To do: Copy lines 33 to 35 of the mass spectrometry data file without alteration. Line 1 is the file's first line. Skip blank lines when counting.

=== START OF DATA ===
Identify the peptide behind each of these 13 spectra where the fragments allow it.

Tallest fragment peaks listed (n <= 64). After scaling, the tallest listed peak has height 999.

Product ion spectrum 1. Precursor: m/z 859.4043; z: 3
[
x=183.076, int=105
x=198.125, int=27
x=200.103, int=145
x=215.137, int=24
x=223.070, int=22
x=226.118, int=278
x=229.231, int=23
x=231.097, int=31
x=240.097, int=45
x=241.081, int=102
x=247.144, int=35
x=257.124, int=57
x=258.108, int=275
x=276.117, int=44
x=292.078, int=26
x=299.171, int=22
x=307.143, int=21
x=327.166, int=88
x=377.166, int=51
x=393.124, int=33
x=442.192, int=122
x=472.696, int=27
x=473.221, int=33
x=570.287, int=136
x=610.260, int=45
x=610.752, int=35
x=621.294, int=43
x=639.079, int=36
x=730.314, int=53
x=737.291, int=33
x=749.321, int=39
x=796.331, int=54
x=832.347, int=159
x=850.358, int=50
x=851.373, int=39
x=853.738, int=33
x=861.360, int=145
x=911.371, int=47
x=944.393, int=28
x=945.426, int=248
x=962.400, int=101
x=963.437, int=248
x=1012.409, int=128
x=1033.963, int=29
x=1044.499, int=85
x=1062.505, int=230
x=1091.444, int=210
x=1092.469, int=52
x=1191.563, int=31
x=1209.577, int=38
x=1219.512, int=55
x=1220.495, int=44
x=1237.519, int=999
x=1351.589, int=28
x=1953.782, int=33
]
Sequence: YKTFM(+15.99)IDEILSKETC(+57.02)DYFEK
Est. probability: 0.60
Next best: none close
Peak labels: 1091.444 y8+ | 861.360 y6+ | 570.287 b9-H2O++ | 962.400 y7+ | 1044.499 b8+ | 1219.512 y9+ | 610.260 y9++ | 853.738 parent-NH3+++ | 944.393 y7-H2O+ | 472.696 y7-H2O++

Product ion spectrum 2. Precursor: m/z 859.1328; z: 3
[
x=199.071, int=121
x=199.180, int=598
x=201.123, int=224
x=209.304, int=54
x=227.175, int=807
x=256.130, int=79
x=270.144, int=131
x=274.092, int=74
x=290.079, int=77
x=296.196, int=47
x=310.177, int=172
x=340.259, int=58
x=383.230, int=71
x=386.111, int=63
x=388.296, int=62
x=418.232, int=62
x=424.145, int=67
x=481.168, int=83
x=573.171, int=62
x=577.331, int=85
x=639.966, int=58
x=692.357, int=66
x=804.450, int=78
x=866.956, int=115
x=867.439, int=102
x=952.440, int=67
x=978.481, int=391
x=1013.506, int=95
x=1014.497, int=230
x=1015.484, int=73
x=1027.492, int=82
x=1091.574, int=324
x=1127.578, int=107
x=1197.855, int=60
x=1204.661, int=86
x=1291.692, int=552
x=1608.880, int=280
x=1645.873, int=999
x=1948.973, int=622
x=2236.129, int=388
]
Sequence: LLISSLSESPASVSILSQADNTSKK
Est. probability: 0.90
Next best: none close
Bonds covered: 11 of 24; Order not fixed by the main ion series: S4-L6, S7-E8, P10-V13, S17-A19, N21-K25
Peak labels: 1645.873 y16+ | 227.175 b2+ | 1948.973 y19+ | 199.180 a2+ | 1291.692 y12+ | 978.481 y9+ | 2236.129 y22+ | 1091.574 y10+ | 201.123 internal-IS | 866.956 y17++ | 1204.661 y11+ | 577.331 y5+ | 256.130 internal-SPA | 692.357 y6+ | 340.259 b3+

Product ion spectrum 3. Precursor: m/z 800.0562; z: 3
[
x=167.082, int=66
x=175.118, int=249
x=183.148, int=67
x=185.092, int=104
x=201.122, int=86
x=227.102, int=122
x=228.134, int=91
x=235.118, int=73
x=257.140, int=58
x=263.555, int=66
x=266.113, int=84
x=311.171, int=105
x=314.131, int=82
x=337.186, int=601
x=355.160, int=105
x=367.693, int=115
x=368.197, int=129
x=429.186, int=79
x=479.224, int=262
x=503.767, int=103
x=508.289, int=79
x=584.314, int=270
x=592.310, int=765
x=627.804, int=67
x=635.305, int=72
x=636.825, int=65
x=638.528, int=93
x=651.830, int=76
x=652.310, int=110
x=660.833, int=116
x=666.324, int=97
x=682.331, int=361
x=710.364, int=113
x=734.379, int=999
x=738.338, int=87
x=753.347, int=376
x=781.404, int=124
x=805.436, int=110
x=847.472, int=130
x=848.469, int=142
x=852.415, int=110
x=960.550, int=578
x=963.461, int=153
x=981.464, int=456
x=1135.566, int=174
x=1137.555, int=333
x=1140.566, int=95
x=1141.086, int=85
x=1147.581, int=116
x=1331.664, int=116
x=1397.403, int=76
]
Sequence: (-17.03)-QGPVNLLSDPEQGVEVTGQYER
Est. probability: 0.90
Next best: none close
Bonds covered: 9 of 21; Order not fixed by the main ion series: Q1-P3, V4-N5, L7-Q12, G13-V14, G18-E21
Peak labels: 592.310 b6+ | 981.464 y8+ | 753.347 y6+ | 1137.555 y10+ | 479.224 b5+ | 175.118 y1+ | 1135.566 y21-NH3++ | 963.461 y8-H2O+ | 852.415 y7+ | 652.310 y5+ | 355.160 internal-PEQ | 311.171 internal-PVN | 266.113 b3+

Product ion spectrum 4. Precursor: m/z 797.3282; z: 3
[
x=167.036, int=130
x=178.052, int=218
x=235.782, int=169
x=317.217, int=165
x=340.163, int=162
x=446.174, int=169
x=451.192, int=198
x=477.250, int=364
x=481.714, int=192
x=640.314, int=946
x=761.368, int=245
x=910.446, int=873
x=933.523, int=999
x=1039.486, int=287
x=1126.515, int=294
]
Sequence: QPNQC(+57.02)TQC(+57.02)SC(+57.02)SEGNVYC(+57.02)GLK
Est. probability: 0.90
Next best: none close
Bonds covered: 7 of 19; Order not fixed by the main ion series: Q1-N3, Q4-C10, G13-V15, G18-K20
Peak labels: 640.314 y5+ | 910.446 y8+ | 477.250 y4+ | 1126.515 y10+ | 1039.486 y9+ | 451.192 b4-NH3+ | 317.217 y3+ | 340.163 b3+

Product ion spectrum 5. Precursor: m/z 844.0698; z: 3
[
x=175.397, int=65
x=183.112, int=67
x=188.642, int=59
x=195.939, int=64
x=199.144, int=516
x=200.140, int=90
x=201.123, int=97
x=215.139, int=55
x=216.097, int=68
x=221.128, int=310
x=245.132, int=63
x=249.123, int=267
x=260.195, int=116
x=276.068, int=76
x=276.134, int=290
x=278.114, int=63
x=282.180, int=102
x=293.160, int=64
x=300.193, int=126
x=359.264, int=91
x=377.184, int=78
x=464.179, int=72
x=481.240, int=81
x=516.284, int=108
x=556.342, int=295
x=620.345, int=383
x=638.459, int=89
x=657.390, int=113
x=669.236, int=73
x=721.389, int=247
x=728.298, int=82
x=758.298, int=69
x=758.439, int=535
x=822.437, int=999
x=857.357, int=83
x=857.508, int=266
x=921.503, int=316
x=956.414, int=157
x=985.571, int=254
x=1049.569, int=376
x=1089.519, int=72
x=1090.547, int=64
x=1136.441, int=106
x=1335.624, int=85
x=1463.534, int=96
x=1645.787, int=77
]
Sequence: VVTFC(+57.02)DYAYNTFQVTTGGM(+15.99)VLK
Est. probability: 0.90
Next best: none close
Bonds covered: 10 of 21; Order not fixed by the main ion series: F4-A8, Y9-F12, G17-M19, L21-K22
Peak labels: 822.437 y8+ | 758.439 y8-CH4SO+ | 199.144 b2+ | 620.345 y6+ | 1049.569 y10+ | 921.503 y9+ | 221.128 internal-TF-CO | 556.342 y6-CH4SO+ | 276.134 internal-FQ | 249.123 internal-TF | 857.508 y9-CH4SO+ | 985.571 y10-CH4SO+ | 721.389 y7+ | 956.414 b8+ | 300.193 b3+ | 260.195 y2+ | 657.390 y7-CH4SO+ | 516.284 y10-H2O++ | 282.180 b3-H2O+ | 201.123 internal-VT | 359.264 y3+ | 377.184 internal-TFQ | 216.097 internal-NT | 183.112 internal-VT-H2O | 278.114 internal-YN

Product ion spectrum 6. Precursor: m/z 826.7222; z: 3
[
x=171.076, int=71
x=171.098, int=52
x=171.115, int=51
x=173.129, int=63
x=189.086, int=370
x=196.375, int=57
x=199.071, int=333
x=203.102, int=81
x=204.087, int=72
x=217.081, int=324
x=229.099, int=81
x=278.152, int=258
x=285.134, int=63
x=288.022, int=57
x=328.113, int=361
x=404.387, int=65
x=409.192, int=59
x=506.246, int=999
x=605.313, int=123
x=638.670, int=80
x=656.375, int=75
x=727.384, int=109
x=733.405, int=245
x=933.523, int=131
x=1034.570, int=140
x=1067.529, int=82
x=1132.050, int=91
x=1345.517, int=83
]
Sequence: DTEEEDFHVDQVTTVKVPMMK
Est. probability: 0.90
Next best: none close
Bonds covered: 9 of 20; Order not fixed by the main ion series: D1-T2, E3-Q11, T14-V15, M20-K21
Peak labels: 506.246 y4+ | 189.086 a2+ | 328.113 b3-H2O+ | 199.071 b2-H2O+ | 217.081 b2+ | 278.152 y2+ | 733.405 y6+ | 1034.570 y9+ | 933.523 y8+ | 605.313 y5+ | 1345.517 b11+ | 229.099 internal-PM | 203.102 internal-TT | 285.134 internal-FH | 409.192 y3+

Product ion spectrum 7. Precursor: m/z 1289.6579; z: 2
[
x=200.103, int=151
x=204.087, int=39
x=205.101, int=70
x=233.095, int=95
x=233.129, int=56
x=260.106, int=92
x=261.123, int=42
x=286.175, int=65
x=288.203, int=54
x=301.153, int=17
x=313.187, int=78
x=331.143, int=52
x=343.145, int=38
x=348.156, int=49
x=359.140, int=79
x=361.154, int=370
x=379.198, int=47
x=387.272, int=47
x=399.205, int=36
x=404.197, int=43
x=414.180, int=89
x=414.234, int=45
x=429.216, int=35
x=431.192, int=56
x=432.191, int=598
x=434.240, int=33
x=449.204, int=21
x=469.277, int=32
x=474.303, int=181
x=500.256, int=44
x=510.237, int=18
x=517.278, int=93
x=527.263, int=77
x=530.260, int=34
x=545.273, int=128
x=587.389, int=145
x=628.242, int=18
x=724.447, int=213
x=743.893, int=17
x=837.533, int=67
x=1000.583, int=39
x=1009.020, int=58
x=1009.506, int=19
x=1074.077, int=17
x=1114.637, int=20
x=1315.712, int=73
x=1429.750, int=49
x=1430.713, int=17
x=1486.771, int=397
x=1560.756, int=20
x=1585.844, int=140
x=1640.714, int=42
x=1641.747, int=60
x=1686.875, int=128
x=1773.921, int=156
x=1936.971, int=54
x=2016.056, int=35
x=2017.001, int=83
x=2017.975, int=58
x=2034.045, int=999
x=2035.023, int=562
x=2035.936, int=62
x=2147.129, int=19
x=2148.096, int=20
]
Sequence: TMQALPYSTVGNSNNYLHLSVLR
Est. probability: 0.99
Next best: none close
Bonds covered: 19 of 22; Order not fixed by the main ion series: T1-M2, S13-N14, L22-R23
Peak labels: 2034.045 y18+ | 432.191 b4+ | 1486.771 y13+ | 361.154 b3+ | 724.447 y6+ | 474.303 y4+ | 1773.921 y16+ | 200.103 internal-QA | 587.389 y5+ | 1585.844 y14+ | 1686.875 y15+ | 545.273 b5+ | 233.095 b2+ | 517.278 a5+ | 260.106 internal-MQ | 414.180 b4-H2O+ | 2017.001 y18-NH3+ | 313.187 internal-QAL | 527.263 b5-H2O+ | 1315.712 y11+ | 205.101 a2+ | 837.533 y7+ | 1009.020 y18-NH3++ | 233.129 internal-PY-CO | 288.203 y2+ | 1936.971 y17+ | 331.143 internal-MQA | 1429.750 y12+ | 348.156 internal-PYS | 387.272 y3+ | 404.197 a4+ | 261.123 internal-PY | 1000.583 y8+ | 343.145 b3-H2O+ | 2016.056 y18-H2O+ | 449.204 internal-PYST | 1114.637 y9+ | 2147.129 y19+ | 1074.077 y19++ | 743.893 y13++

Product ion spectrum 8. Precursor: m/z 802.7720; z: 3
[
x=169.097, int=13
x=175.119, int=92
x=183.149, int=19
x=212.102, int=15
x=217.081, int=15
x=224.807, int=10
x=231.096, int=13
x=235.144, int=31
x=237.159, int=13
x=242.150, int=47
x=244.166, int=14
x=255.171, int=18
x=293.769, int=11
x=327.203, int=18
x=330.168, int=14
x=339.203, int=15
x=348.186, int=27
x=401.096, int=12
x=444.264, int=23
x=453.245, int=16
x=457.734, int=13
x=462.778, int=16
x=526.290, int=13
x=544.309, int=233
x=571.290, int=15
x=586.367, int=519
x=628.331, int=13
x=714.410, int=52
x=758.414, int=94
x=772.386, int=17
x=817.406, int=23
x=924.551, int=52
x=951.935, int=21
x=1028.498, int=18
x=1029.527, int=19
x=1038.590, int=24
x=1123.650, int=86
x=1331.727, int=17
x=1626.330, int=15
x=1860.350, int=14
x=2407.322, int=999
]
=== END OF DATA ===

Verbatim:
x=730.314, int=53
x=737.291, int=33
x=749.321, int=39